It is genuinely alarming how much Donald Trump seems intent—in true kleptocratic/crony capitalist style—on using his position as President to advance the commercial and financial interests of himself, his immediate family members, and their various business enterprises. As I’ve written before, this approach to governance (if you can call it that) has plenty of precedents elsewhere in the world, but it’s a new experience for Americans. One hopes the U.S. electorate will come to its senses and throw the bum out in four years, but that’s a long way away. In the meantime, the hope that the President might be impeached over his possibly unconstitutional conflicts of interest seems profoundly unrealistic: Republicans control both the House and the Senate, and most Republicans actually seem quite happy to accommodate themselves to a Trump Administration if it enables them to advance their policy goals. Even those Republicans who find Trump’s conduct inexcusable are far more worried about a primary challenge supported by Trump’s rabid supporters than they are about the general electorate. For the same reason, proposals for new federal legislation that would strengthen ethical restraints on the President, whatever their symbolic value, are likely dead-on-arrival as practical proposals. Perhaps understandably, some anticorruption advocates have placed their hopes in the federal courts, most notably through lawsuits alleging that the Trump Organization’s business dealings with foreign governments violate the U.S. Constitution’s Foreign Emoluments Clause, though for reasons I have explained in previous posts (see here and here), I’m doubtful that such lawsuits have much chance of success.
This is all very depressing, and I acknowledge that in the short term there’s relatively little that can be done; the ultimate remedy will have to be through the electoral process. Nonetheless, I do think that the ideas of enacting new legislation and pursuing certain forms of litigation do hold some promise as means to impose significant constraints on Trumpian corruption. The problem with the proposals I noted above is that they involve proposed responses at the federal level, and for the most part they target the President himself. There’s an alternative, though: Litigation and legislation at the state level, targeting Trump’s business interests and their potential commercial partners. Though hardly a complete solution, there may be a number of things to do at the state level to constrain at least some of the abuses associated with politically-connected business interests that seek to leverage those political connections for commercial advantage, or to facilitate corrupt or otherwise unlawful conduct. To illustrate, let me note a couple of ideas that other experts have floated about how aggressive state attorneys general (or perhaps private litigants) might make use of existing state laws to target Trumpian corruption:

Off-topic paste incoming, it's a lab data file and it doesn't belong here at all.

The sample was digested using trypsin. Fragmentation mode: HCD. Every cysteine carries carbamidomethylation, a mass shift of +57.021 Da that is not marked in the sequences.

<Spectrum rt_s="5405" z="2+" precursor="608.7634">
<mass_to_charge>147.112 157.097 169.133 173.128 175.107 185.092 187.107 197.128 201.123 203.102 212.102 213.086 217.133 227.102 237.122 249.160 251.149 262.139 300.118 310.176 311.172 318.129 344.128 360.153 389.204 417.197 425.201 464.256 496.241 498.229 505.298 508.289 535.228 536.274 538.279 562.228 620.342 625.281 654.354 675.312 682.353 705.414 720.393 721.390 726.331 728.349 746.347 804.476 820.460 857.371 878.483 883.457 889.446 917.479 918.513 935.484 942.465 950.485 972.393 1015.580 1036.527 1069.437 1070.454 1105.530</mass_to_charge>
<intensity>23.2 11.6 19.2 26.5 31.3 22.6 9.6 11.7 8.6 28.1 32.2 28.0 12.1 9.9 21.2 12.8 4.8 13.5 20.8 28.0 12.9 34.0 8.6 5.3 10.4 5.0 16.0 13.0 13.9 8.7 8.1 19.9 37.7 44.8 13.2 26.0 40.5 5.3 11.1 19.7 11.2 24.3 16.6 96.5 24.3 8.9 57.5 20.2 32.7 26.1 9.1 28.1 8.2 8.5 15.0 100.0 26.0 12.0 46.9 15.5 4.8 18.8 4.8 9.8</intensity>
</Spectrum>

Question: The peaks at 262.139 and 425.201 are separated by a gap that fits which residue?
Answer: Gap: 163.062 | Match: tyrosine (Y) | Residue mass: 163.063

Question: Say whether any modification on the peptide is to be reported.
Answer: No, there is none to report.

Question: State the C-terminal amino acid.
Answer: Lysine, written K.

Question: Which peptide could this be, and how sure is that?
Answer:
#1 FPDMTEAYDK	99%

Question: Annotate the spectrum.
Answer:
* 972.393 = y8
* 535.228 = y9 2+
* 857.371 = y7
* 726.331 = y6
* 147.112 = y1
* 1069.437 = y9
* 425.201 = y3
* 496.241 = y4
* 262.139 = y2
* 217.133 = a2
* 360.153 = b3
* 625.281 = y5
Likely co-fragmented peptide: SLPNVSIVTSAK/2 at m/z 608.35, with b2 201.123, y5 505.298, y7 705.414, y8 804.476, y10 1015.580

- First, Norm Eisen, the co-founder of Citizens for Responsibility and Ethics in Washington (CREW)—the same organization that brought the Foreign Emoluments Clause lawsuit against Trump—suggested that Trump’s Tweet criticizing Nordstrom’s department store chain for dropping Ivanka Trump’s clothing line might have violated California’s unfair competition law (UCL) (California Business & Professional Code §17200), which prohibits “any unlawful, unfair or fraudulent business act or practice.” I confess I’m unsure of how viable a response this would be, not only because it’s not obvious that Trump’s critical Tweet could constitute an “unfair” business practice (and it’s even harder to argue that the Tweet is otherwise “unlawful” or “fraudulent”). Nordstrom would only be able to bring the suit if it could show that it lost money or property as a result of Trump’s Tweet, and would only be entitled to restitution. True, the state Attorney General or a state district attorney could bring an action even if Nordstrom doesn’t or can’t, and violations of the California UCL can result in civil penalties. But those penalties are relatively mild—$2,500 per violation. The best remedy would be an injunction against future violations, but I’m not sure how much good that would do. Still, I like the idea. Lots of states have robust unfair competition laws on the books, and some of these may be worded broadly enough to cover at least some attempts by Trump and his family to use his political power to advance their commercial interests.